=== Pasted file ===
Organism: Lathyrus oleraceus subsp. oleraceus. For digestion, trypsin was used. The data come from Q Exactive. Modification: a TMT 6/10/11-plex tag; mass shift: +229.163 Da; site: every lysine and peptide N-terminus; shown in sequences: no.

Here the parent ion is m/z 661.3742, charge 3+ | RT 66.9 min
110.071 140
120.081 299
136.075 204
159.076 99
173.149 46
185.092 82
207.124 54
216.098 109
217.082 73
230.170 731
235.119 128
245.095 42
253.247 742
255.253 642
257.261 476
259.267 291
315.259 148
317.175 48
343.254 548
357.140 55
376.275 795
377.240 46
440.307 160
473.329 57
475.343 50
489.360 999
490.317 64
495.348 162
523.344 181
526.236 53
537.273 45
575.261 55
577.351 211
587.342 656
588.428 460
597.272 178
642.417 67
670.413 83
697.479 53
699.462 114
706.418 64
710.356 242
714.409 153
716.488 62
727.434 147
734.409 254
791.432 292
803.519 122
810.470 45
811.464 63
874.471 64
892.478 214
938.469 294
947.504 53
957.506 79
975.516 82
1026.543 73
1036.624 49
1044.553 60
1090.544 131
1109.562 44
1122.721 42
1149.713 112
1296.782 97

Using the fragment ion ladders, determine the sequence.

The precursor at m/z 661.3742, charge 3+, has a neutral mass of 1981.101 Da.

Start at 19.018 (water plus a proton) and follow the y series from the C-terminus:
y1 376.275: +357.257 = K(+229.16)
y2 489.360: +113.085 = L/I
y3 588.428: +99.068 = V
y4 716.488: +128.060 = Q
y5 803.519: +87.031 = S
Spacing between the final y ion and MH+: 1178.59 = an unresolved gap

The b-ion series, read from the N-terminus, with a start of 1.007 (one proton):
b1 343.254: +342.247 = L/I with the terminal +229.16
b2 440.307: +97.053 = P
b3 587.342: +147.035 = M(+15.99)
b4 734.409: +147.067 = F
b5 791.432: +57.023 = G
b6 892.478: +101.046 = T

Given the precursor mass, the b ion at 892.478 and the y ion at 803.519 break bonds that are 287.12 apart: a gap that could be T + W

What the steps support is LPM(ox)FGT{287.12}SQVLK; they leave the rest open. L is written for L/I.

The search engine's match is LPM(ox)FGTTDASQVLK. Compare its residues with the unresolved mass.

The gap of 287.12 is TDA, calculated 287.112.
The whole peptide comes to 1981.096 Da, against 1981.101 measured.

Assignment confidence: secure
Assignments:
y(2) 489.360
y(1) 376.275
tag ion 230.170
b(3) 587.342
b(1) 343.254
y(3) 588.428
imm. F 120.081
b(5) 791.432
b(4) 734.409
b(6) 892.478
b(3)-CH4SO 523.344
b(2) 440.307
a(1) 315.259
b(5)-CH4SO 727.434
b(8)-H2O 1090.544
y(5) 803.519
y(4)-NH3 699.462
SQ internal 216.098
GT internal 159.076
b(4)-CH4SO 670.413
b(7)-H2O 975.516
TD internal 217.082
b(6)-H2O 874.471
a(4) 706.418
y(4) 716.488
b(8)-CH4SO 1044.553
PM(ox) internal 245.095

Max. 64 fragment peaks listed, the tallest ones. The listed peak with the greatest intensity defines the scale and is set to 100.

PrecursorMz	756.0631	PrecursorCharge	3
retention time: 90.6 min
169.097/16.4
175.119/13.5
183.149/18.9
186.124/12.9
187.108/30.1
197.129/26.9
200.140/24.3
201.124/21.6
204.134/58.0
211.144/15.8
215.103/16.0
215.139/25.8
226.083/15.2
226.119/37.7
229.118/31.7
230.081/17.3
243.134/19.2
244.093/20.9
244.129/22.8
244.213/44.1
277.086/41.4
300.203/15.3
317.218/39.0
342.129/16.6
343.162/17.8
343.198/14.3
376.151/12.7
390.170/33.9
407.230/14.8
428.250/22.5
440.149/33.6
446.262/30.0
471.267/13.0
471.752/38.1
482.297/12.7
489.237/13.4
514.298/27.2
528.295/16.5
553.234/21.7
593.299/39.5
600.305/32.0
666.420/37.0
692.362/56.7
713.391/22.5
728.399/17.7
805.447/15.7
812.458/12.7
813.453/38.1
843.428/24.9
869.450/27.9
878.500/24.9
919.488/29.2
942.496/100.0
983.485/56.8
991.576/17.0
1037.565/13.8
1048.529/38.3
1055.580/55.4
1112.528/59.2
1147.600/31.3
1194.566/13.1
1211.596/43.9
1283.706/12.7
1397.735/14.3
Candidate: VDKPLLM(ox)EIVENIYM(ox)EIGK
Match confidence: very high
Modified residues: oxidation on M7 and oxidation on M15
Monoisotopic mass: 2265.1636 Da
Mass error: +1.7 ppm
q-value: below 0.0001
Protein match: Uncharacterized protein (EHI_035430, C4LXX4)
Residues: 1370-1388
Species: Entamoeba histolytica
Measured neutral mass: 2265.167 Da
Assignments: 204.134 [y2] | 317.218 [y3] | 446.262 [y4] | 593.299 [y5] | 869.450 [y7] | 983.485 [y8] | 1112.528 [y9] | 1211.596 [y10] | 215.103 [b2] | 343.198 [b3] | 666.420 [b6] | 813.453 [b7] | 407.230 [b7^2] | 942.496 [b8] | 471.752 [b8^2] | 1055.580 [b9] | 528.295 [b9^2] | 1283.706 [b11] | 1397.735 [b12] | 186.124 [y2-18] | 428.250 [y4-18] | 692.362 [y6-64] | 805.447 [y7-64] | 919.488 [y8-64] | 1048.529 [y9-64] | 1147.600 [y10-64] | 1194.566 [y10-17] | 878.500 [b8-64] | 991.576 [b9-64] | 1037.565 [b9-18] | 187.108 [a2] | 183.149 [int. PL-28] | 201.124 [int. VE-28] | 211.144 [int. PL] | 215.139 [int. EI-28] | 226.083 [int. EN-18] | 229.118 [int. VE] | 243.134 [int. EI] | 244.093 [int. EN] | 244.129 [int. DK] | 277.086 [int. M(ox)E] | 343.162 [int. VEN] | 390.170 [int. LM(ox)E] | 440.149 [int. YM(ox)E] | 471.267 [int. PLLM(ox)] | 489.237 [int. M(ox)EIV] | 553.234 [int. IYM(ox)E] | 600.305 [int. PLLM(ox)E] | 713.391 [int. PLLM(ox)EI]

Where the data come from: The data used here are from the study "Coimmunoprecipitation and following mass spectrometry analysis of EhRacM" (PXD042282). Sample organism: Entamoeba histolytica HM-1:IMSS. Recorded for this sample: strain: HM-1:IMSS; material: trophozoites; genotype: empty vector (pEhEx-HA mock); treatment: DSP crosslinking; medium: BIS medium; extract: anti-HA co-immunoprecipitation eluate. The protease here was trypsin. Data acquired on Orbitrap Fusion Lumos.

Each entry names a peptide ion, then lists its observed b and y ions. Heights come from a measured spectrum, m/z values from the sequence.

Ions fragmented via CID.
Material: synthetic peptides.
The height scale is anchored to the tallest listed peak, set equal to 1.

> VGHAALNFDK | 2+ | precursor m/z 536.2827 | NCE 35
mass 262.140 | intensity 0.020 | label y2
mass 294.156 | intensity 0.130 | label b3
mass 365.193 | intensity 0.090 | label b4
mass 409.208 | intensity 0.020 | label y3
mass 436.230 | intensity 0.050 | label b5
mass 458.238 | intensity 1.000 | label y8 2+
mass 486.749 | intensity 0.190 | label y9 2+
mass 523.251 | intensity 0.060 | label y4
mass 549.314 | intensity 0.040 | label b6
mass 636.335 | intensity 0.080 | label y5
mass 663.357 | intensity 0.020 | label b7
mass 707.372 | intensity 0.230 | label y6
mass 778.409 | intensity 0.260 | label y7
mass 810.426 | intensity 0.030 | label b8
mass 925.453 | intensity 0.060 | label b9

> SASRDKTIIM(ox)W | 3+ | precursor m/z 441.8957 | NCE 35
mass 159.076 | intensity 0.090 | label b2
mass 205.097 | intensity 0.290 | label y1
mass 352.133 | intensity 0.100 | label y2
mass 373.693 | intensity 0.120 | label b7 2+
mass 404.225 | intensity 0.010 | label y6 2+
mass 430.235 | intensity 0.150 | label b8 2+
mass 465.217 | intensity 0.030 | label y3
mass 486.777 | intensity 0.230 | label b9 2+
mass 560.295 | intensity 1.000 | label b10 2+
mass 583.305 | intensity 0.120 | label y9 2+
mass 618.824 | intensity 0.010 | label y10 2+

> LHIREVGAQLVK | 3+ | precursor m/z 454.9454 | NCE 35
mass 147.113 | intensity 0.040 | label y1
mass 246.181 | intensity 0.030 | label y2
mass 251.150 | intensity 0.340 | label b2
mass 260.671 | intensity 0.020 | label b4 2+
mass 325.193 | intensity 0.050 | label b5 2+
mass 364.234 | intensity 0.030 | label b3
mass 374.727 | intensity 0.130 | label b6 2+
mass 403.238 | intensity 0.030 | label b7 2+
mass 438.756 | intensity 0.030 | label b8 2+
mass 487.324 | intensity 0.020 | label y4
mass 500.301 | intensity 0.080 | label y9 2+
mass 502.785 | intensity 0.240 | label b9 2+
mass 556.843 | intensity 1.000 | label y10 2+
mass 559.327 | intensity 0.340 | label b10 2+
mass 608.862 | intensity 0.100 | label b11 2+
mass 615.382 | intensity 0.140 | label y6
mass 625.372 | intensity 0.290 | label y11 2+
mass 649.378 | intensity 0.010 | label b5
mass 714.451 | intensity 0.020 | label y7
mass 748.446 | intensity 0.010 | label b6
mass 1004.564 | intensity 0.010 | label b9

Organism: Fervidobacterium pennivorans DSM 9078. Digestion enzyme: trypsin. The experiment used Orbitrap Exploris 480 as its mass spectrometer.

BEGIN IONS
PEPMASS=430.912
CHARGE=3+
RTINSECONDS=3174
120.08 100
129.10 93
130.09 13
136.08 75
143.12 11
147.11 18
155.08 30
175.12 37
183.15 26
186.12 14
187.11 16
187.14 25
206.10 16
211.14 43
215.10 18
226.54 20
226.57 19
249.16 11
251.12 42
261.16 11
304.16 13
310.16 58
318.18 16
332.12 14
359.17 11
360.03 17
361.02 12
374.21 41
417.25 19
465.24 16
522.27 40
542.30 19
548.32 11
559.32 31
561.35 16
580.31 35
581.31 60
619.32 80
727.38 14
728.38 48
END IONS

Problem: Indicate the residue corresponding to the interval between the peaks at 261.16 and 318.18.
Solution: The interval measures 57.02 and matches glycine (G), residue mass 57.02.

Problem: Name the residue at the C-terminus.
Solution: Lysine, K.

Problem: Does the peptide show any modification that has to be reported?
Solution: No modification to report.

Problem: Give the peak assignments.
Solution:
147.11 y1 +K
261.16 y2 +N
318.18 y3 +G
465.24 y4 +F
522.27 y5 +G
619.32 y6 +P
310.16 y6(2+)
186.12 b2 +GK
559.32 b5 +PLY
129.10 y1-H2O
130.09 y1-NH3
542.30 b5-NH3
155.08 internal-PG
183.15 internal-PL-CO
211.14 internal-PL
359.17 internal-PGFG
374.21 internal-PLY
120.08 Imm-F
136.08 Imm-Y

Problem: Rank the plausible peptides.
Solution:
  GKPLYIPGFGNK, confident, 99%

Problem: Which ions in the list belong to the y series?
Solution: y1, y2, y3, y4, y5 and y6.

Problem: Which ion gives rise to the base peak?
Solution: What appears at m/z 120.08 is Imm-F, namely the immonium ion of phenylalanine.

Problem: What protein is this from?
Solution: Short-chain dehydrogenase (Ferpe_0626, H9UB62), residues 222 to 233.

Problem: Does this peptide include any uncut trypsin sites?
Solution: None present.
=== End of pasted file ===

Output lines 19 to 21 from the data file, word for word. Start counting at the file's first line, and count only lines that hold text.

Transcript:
315.259 148
317.175 48
343.254 548